Almost nothing is known for certain about Frederick. Regimental records published after the War indicate that he was living in Stockport when he enlisted into the army at Manchester. The Commonwealth War Graves Commission records that his widow was called Gertrude. By the early 1920s, she had remarried and become Mrs Matthews and was living at 44 Lark Hill Road, Stockport. The family history website, FreeBMD, records the registration of a marriage between a Frederick Howes and Gertrude Leatherbarrow in the Chorlton area in June quarter of 1915. This may well have been them.
If it was the right couple, then it's consistent with them marrying round about the time that Frederick joined the army. His service number certainly dates to mid-1915 or a bit later and he will have gone overseas in the later summer of 1916 as part of a draft of replacements for casualties during the Battle of the Somme.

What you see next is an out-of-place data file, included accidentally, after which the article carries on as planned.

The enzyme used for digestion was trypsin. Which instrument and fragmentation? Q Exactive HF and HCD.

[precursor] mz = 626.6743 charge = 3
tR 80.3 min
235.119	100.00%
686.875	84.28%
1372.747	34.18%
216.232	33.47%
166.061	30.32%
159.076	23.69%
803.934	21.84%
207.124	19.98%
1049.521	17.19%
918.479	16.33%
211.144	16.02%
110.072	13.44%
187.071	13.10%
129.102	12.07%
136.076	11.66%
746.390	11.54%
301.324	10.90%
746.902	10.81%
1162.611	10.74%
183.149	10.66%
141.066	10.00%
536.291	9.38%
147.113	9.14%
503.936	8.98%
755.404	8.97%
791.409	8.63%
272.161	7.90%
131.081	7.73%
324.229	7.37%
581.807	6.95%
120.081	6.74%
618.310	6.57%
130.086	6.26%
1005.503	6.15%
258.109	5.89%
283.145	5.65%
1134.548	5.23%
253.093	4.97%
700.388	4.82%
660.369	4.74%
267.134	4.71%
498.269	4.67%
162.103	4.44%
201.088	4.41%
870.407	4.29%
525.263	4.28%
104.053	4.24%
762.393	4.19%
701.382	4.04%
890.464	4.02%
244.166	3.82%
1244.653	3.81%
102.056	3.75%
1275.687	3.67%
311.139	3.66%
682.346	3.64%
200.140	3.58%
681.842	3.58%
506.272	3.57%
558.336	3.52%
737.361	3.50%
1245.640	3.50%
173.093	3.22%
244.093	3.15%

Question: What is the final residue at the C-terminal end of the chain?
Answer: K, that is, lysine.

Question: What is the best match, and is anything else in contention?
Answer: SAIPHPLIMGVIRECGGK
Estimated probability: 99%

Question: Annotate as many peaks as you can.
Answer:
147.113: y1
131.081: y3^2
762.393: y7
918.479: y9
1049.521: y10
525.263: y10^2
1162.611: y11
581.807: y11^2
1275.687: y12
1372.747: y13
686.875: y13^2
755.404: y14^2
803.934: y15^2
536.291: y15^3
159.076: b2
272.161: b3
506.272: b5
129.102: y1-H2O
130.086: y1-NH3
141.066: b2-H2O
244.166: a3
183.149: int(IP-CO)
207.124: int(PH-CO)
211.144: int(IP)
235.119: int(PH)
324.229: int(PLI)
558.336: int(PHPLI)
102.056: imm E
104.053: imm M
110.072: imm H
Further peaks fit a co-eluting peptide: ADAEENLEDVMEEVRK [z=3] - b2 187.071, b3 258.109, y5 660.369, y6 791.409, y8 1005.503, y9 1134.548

The day on which Frederick was killed was the opening day of the Third Battle of Ypres, often known as Passchendaele. Zero hour was set for 3.50am and the 19th Manchesters would be in the second wave of the attack, in support of the 2nd Green Howards.
"A" and "B" Companies had assembled in Crab Crawl Tunnel, near Maple Copse to the east of Ypres (now Ieper). By the time they were due to move forward, wounded troops from the leading units were already returning and blocking the exits from the tunnel. Men could only get out in ones and twos and it meant they were unable to properly get into their attack formation. As they waited in the open, for others to join them, there were many casualties.
"C" and "D" were to the rear in Maple Copse. As "D" moved forward it came under very heavy shellfire causing many casualties. By the time the reached the original British front line, their numbers had been so decimated that they were unable to advance any further into the attack proper. "C" had better luck and, together, with remnants of the other Companies, they pushed on to reach where the leading units were now held up.
By now, the Germans had remanned their strongpoints and were sweeping the ground with heavy machine gun fire, supported by artillery shelling. By 6.30am, it was clear that there was no chance of making any further advance and the Battalion "dug in" at this position. Over 60 men were dead, including Frederick and another local man, Harry Wood.